Make no mistake, Rocio and I are very much in love. Except the introduction of third party influences — ie. if we are alone in our apartment together, things are wonderful. They are exactly as I envisioned them when I did what most would consider to be a profoundly irresponsible act and decided to spend my life with a girl I’d met only eight days earlier. But I am a gambling man, and what higher stakes to gamble with than stakes of the heart? Outside of our apartment, however, the big scary world of America bared its teeth to Rocio on a daily basis. Advertisements in literally every snapshot of daily life, the lack of beach, air, and night sky, and strange people at every turn whom she had been conditioned to distrust.
After a month or two in New York, I had been putting out these fires effectively, counseling her on the ways of Americans, and introducing her to people to whom she had never before had an opportunity to meet. Not that I’m some connected power player or anything, but existing in the bubble that is Cuba, one is only exposed to other Latin Americans and the occasional European. In other words, it’s like living in Spanish Harlem without a Metrocard. I was now that ever-coveted Metrocard.
I love seeing live music. I probably see a concert once a week. Rocio was performing in concerts at least once a week when I met her. I have played her some of the music I like, and some of it she loves, and some of it she loathes. I get this reaction from pretty much any girl I’ve dated. The difference is, most of the girls I’ve dated in the past were either hipster wannabes who think they know music but don’t know shit about what the Mercury Lounge announcements don’t tell them, or girls who are resistant to anything not produced by the American Idol Killing Music Machine. Rocio is different. She is a musician.
I have a guilty pleasure of simple, dance-and-jump electro-pop music. It’s not complicated, but it’s always a good time. And I am very proficient at having a good time. So I had arranged for us to join about seven other friends and go to a Chromeo concert at Terminal 5, a converted night club that as a music venue, rates just below my living room, and just above my bathroom.
After pregaming together at a friend’s apartment, the group as a whole was very excited for the show. Rocio was too. Jammed in the back of a taxi – me in front – I strike up a conversation with the taxi driver. It turns out, this guy came over from Turkey just four years ago and didn’t give a fuck about anything. He had a whole philosophy he unloaded on us about how he doesn’t answer to anyone, and about how every day could be his last, so he lives it fully. Sure, he drives a taxi, but if he doesn’t like someone in his taxi, he tells them to fuck off and moves on with his life without malice.
It was like a magic carpet ride with a sage postulating exactly the opposite of what your next four hours would be. Because they were horrendous.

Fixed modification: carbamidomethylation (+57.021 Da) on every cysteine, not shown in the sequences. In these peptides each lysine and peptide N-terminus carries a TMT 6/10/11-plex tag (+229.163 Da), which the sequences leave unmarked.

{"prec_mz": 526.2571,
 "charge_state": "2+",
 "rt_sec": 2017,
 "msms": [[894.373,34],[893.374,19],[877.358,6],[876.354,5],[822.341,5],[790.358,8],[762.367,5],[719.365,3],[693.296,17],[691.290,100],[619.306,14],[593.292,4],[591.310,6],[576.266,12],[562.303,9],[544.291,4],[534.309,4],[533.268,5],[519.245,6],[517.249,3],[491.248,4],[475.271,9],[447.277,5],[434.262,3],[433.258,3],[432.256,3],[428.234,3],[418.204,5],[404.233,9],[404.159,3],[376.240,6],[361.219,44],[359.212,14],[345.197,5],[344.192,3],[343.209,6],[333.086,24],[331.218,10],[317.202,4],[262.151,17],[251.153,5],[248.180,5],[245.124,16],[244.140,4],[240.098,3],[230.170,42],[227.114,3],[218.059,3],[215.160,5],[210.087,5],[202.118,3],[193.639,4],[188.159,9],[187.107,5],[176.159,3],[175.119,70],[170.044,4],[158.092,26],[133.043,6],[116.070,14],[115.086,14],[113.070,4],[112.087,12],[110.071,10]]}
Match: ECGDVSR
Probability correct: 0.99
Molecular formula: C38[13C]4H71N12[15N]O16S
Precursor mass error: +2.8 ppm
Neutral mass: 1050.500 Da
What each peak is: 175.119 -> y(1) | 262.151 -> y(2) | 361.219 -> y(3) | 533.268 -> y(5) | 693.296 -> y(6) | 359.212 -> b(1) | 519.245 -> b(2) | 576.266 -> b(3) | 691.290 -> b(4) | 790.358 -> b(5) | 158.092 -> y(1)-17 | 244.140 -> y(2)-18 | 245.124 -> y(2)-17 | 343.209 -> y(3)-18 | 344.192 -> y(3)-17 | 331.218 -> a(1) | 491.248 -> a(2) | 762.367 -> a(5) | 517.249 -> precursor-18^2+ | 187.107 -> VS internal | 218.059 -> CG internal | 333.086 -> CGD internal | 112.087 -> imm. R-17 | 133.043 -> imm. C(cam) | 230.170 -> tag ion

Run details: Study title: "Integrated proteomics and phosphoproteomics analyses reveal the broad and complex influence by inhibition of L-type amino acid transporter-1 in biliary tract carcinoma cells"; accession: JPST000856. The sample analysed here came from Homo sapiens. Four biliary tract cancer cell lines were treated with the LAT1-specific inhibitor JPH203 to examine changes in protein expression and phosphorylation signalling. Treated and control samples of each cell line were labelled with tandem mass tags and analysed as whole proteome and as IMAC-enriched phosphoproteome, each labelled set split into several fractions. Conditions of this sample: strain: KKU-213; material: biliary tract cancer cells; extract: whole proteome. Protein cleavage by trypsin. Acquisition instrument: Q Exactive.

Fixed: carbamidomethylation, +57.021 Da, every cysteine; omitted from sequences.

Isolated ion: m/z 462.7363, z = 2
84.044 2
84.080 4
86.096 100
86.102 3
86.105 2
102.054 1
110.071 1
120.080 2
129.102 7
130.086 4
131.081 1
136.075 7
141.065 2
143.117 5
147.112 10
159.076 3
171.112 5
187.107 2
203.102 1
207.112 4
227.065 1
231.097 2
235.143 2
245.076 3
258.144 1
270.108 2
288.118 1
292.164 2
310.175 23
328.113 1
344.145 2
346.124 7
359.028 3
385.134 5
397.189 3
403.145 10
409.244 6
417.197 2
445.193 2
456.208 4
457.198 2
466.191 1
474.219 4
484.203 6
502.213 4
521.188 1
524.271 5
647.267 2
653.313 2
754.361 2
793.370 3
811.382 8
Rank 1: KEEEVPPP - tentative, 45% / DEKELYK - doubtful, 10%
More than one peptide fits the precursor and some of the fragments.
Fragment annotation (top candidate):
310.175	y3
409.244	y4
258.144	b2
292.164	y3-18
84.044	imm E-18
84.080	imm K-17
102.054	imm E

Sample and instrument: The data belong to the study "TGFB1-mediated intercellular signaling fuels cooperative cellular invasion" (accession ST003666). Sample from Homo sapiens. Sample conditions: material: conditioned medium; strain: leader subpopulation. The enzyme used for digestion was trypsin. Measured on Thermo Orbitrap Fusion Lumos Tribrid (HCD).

Exiting the taxi, we were all smiles. Ro, me, and the other two happy faceless friends of ours (we’d been smoking for awhile) were in awe of what had just happened. It felt like we had been visited by a party angel who proclaimed “Go forth, and party the fuck out of that shit. Because who gives a fuck?”
We were pumped. I know I was.
Trouble was on the horizon, because on the way into the venue, I had all of our collective contraband confiscated. Now everyone was up for a slightly less awesome time, at least by their standards. I was still in pay-off-exorbitant-phone-and-lawyer-and-filing-fees-for-fiancé-importation stage, so every dollar counted. We lost the best times, and I lost more money than I could afford to lose. But, I was strong. Because I have my own philosophy: that shitty things can happen, but it is up to me whether or not to let the shitty things defeat me. I was at Chromeo, a taxi driver just pumped me full of “fuck the world,” and there were 3,000 other people who were fired up to party. It was time to fuck the world.
Shortly after Chromeo came on, it was clear the world would be fucking me. Rocio was obviously uncomfortable, so much so that she refused to tell me why. And we all know how productive not communicating can be. Oh, Rocio doesn’t really understand sarcasm (an inherently English-speaking dialect), so Rocio, if you’re reading this: communicating is productive. Or comunicado es productivo. My Spanish is absolutely terrible.
I tried to get Ro and I into the mix a little, you know, mix it up in the pit and get a little crazy. Problems arose when apparently four different people tried to grind their asses into her. Ordinarily, I would say that was very unlikely, but if you’ve ever been to a Chromeo concert, you would know this to be a very real possibility. Not, mind you, because they were trying to have sex with whomever was behind them. But rather because who the hell even knows what or who is behind you when you’re jumping up and down and screaming like a fucking idiot? Not me, that’s for damn sure. But Rocio? She knew. She knew very well. And what she knew was that we had to retreat to a quieter area of the venue. Why?
Because as far as she knew, this was all an elaborate ruse to get a Cuban into a sex stadium so 3,000 Americans could rub their asses all over her.
I was being as understanding as possible, being one of the asses, but things were starting to get out of hand. We had moved at least four or five separate times to the point where we were basically sitting in our own toilet stalls quietly waiting for the concert to end. “Was I having a good time?” “Of course, sweetie — I always watch concerts where people are going bananas from the stools at the bar upstairs, watching a great concert on a 27 inch television.” Sarcasm, in this case, was conveyed with appropriate snark. And it served to accomplish exactly nothing. It was time to just give up and miserably go home.
The next morning, we had our first real fight ever. I had been understanding all along the night before, but she was throwing words around like “We can’t be together if those are the kinds of concerts you like.” It was shocking. I was upset, truly. But let’s be honest, if you’ve ever been to a Chromeo concert, and you weren’t consumed with the musical genius that was obviously not present, then you know your boundaries. You know that in life, you are given lines in the sand to draw. And this was one of mine. If I can’t go to Chromeo (or other) concerts, there was a problem. So instead, we agreed that Chromeo was no longer an appropriate date. And I think I can say that that is a very fair deal.
Written by Bryan Aranson
More to come next week …